Topic: Search and Rescue Operation
FRAN KELLY: You’re listening to RN Breakfast on this Friday morning. It’s 8:30 and let’s now get an update on the Christmas Island asylum-seeker boat tragedy.
The Home Affairs Minister Jason Clare joins us now. Minister, good morning.
JASON CLARE: Morning, Fran.
FRAN KELLY: Minister, can you just give us the latest in terms of the numbers of people who have so far been rescued from the sea, and can we confirm there were 200 people aboard this boat?
JASON CLARE: Yes, Fran, I can. We’ve rescued a hundred-and-ten survivors so far from the water. That happened last night. The advice I’ve got is that there were approximately two hundred people on board and the advice I’ve got is that they’re all male. One of the survivors that we plucked out of the water yesterday was a thirteen-year-old boy. The remainder, I’m advised, were all adult males.
FRAN KELLY: And in terms of people who haven’t survived, is it true that only three bodies have been recovered so far?
JASON CLARE: Yes. You can understand that the concentration of effort last night was on people that had survived and getting them out of the water as quickly as possible.
Three deceased adult men were recovered and there are more bodies out there. As part of the search and rescue effort today we’ll recover as many bodies as we can. The focus, though, continues on trying to save as many lives as we possibly can.
FRAN KELLY: Has anyone been rescued from the sea this morning since that initial recovery last night of the hundred-and-ten?
JASON CLARE: No, that’s not the advice that I’ve got. This is all happening, by the way, just so people understand, about half way between Christmas Island and Indonesia, about a hundred-and-ten nautical miles north of Christmas Island. We’ve got…
FRAN KELLY: [Interrupts] How many nautical miles off the Indonesian coast is it?
JASON CLARE: Around about the same, about a hundred-and-nine nautical miles south of Indonesia, so it’s right in the middle. One of our patrol boats, Larrakia, is stationed out there now. The other patrol boat has returned to Christmas Island to transfer the people that we’ve rescued last night, and as soon as it’s done that it’ll immediately return to recommence the rescue operations.
We’ve got four merchant vessels that are on their way to assist with the rescue effort again today, and three aircraft that will be in the air through the course of the day to try and identify survivors so that we can pluck them out of the ocean while we still we can. We’re still in that critical thirty-six-hour window where we could potentially find more people alive.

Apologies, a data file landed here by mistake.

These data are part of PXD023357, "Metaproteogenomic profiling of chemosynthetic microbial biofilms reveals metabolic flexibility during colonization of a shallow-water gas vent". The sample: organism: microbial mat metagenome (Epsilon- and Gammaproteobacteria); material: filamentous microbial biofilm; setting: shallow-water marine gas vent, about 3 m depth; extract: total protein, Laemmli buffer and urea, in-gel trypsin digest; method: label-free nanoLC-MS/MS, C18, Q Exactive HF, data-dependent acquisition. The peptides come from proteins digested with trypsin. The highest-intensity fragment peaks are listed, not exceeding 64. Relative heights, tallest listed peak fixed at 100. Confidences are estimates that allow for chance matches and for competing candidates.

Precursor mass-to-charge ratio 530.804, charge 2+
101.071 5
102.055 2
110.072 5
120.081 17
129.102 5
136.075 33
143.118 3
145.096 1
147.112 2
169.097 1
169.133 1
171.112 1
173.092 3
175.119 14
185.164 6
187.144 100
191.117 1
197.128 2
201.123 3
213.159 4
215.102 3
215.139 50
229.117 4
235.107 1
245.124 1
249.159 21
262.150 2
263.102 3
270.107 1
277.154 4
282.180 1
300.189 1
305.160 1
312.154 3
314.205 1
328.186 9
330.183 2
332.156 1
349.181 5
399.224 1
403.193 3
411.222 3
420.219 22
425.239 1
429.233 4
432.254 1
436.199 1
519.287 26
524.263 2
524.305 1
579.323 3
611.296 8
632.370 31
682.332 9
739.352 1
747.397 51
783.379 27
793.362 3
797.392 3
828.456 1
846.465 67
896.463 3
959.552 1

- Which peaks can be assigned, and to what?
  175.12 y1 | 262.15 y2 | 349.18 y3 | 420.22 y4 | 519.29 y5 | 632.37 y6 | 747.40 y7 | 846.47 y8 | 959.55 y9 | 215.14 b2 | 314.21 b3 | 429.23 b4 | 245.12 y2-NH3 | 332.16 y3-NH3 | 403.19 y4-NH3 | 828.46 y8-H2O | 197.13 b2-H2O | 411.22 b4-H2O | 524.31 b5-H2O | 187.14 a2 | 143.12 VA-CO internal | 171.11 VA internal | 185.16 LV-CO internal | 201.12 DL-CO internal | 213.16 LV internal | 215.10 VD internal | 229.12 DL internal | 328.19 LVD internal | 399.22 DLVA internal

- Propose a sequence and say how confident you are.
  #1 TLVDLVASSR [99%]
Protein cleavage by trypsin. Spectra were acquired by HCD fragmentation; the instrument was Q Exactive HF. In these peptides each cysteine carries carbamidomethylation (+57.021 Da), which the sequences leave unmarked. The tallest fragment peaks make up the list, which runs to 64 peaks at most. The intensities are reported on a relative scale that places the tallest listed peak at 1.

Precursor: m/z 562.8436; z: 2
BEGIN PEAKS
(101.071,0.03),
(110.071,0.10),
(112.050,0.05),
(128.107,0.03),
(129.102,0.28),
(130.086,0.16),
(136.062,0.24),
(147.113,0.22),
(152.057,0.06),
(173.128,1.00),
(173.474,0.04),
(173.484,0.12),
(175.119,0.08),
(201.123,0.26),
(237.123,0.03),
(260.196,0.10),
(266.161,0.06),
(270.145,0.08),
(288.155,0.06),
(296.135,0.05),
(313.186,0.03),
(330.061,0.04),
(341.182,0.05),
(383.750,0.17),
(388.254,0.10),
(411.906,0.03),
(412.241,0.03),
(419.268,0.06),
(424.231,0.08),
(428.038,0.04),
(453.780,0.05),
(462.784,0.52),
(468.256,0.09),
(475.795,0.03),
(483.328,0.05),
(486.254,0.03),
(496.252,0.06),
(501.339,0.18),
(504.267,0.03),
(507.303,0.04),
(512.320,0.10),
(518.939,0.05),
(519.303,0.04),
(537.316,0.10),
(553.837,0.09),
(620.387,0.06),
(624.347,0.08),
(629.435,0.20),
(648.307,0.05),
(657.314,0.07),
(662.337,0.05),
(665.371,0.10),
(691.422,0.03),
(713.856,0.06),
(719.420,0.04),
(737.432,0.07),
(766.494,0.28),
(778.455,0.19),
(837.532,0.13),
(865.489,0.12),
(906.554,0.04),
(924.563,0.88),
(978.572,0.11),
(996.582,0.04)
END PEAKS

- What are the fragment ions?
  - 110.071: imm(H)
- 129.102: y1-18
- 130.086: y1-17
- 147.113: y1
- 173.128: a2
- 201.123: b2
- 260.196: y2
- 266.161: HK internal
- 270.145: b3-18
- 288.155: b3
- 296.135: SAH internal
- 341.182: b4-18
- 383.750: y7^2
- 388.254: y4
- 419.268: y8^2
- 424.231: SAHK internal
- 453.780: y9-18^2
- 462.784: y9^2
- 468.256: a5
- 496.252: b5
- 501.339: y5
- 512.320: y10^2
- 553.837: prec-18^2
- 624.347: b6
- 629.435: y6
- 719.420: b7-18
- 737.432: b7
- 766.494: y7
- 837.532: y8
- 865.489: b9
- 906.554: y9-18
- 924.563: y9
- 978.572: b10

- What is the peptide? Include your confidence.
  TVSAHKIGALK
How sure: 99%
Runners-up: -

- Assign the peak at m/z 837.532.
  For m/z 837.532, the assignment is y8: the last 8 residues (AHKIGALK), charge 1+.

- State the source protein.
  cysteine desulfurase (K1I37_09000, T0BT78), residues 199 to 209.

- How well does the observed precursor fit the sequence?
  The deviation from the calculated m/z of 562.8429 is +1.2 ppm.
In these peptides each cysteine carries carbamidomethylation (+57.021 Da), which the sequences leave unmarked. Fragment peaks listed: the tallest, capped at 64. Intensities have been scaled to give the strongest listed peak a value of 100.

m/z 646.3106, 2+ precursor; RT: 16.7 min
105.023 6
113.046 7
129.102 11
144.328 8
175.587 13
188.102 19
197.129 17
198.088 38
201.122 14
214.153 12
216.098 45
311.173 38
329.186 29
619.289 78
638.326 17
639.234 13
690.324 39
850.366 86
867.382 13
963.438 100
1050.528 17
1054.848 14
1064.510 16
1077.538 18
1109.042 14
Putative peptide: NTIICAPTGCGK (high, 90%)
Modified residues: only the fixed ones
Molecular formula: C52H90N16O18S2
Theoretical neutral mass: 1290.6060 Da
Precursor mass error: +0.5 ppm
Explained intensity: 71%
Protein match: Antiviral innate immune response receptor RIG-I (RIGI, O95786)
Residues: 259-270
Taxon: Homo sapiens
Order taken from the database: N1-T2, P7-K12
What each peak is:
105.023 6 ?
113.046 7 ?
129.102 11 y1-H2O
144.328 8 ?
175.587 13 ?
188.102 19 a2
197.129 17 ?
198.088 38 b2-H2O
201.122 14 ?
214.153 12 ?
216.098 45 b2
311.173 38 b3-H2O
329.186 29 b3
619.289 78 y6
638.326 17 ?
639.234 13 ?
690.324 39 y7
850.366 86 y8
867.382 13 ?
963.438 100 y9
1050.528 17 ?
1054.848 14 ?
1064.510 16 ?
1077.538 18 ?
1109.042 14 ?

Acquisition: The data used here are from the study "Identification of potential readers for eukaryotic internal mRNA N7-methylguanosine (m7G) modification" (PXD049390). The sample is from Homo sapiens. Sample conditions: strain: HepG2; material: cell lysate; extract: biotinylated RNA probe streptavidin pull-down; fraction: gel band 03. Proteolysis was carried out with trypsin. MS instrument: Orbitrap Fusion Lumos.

FRAN KELLY: But there’s five ships there at the moment, actively searching for people. It must be a fairly gruesome scene out there with bodies.
JASON CLARE: You can only imagine. This is a massive operation; planes and boats, all of our people mustering every effort that we can with a simple purpose to try to find more people alive.
FRAN KELLY: It’s twenty-seven minutes to nine on Breakfast. Our guest this morning is the Home Affairs Minister Jason Clare, talking about that tragedy that’s happened half way between Christmas Island and Indonesia, a boat capsizing.
Minister, the Indonesian authorities say that Australia first alerted them to an asylum-seeking boat taking on water earlier this week. Can you confirm that? When was this boat first noticed? Is this the same boat that they’re talking about?
JASON CLARE: Yes. We first got notice of this boat at ten o’clock on Tuesday night. We received a phone call from the boat and were advised that they were experiencing difficulties but weren’t given details of where they were located. At that time, AMSA, the Australian Maritime and Safety Authority, provided that information both to our operational agencies but also to Indonesia’s search and rescue authority.
A couple of hours later, 1:30 in the morning on Wednesday morning, we received a further call from the vessel saying that it was experiencing difficulties and at that time they told us they were thirty-eight nautical miles south of Indonesia. I’m advised that at that time AMSA told the people on the boat to return to Indonesia.
It is now obvious they didn’t do that. That information was passed to the Indonesian authorities and to our authorities as well.
FRAN KELLY: And so that was Wednesday morning?
JASON CLARE: That was Wednesday morning.
FRAN KELLY: So that was a full twenty-four hours before the boat was seen to be capsized?
JASON CLARE: That’s right. It was more than that. So Wednesday…
FRAN KELLY: [Interrupts] So had the Indonesian authorities made any effort since they were alerted on Tuesday night to go to the aid of this boat which was, according to them, still only thirty-eight nautical miles away?
JASON CLARE: I don’t have details on that, Fran, unfortunately. The details I’ve got in front of me is that that call was made at 1:30am Wednesday morning. At 3:15 on Wednesday we identified this boat continuing to head south towards Christmas Island, and the advice that I have here indicates that there were no visual signs that this boat was in distress. That’s from the Dash 8 that observed it overhead.